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Taxi association urges delivery on promised raise of ride-hailing fares

By Maria Weldali - Mar 12,2020 - Last updated at Mar 12,2020

 

AMMAN — The decision to change pricing for ride-hailing applications has still not been implemented and the fares of yellow taxis and ride-hailing vehicles remain the same, the Taxi Drivers Association said recently.

Agreed upon by the Land and Transport Regulatory Commission and the Ministry of Transport at the end of February, the decision stipulates that the fares of ride-hailing apps be increased by 30 per cent in two stages, vice president of the association Ahmad Judu told The Jordan Times on Thursday. 

The first stage, which was planned to be introduced at the beginning of March, increases fares by 20 per cent, while the second stage introduces a 10-per cent increase, Judu said. 

However, the association, along with its taxi drivers, is still waiting for the decision to be put into effect, he noted. 

“Taxi drivers must be given priority,” Judu said on Thursday, noting that the taxi sector is "falling apart" due to ride-hailing applications’ promotional offers to attract riders and their “extremely” competitive prices.

Even with permits, ride-hailing applications remain “contrary to the Kingdom’s traffic laws”, which prohibit the use of private vehicles as public ones, he said.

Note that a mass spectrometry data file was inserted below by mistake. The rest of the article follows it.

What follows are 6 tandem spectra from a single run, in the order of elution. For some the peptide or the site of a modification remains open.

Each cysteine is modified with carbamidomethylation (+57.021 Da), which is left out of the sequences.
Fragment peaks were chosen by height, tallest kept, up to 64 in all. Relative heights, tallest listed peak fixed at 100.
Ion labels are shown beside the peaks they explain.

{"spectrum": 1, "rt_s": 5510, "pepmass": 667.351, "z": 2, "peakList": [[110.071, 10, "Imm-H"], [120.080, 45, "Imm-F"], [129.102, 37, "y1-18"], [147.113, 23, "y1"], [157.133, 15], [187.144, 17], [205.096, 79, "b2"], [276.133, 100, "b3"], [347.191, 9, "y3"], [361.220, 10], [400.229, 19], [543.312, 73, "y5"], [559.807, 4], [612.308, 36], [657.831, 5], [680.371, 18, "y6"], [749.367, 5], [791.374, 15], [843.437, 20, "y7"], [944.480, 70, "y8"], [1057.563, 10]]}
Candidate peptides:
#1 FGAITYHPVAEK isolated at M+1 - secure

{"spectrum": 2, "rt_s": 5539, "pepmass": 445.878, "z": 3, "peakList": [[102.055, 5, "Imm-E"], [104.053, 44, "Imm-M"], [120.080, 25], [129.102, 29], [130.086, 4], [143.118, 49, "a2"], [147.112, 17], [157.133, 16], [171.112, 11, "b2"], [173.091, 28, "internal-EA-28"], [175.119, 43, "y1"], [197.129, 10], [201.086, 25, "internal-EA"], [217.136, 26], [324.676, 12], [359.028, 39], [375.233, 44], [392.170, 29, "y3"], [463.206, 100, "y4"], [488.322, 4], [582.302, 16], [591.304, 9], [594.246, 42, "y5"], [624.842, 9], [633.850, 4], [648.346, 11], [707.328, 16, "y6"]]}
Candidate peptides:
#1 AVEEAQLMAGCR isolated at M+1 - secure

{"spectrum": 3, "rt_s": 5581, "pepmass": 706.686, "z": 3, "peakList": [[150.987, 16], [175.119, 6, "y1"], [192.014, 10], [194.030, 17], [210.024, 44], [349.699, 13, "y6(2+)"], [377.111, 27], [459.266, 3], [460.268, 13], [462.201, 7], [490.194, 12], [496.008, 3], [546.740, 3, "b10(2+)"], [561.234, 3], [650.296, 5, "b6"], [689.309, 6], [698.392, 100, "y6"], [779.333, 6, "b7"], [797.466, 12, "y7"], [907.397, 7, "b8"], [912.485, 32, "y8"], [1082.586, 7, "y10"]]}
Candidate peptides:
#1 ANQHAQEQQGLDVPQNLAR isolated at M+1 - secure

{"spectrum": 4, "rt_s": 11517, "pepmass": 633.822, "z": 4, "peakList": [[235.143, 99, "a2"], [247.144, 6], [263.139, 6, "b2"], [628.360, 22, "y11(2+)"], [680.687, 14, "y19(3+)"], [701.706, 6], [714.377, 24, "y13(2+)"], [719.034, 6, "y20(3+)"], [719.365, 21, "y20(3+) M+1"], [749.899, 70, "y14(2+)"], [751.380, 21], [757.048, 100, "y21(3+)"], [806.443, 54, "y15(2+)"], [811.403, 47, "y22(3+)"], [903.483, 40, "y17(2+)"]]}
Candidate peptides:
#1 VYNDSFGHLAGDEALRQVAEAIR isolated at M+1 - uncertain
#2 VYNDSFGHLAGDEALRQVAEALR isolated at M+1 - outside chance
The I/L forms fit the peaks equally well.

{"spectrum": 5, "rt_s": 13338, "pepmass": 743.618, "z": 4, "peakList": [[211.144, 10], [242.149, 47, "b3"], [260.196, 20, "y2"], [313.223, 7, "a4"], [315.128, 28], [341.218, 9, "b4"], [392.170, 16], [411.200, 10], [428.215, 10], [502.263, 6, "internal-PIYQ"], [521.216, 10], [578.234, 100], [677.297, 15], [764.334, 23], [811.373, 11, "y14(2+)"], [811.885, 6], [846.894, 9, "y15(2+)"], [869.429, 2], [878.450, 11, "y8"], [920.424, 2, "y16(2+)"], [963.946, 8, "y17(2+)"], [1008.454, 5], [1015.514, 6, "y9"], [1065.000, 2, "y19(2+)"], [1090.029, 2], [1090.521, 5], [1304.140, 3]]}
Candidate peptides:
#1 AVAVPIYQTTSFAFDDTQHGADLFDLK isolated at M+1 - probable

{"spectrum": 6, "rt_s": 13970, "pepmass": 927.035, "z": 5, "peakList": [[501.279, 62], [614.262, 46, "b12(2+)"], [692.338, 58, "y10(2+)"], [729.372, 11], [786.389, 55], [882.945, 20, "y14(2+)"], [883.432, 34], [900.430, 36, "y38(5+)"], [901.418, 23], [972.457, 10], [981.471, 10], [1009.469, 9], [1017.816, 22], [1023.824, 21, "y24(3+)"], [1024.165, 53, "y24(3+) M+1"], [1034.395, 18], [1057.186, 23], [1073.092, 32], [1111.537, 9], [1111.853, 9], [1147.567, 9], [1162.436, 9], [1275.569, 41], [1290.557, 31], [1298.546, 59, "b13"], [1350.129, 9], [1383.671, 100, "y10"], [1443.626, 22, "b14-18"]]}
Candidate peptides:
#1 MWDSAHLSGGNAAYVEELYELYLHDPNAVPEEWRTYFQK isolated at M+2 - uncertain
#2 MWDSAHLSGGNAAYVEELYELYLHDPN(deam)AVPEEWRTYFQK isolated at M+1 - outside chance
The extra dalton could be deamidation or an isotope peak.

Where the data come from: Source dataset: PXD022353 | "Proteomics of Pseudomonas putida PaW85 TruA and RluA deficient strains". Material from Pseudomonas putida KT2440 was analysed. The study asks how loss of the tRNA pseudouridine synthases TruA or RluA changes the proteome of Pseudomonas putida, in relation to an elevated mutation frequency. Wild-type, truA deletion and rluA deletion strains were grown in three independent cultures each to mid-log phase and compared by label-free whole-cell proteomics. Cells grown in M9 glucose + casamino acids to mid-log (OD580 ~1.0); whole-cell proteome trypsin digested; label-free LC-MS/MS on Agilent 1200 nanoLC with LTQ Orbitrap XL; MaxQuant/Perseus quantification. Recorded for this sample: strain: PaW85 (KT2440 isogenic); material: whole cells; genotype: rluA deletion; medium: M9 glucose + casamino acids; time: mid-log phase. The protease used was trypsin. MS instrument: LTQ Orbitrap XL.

Ride-hailing applications are also "not in line with” investment legislation, Judu claimed, as they negatively impact the taxi sector, given the “vast price differences” in buying yellow taxis and private vehicles, which can also be used as private cars.

“Hailing applications’ drivers could get a brand new car for under JD20,000, but this doesn’t apply to yellow taxis,” he added.

According to a statement from the association vice president to The Jordan Times in December, the price of a yellow taxi is approximately JD40,000.

Ride-hailing companies recently decided to increase their profit percentage from ride fares, according to Samir Akaileh, a member of the ride-hailing application drivers' dialogue committee, Captain Care. 

A week ago, ride hailing apps including Careem and Uber increased their profit percentages to 30 per cent from 25 per cent, an increase that occurs yearly, Akaileh said. 

According to Akaileh, companies are also lowering their prices at the expense of their drivers, “causing a decrease in the quality of services”.

He told The Jordan Times over the phone on Thursday that the company percentage increase has “harmed” ride-hailing app drivers.

"Drivers for ride-hailing apps and taxi drivers are both struggling, especially under the Kingdom’s difficult economic conditions,” Akaileh said.

 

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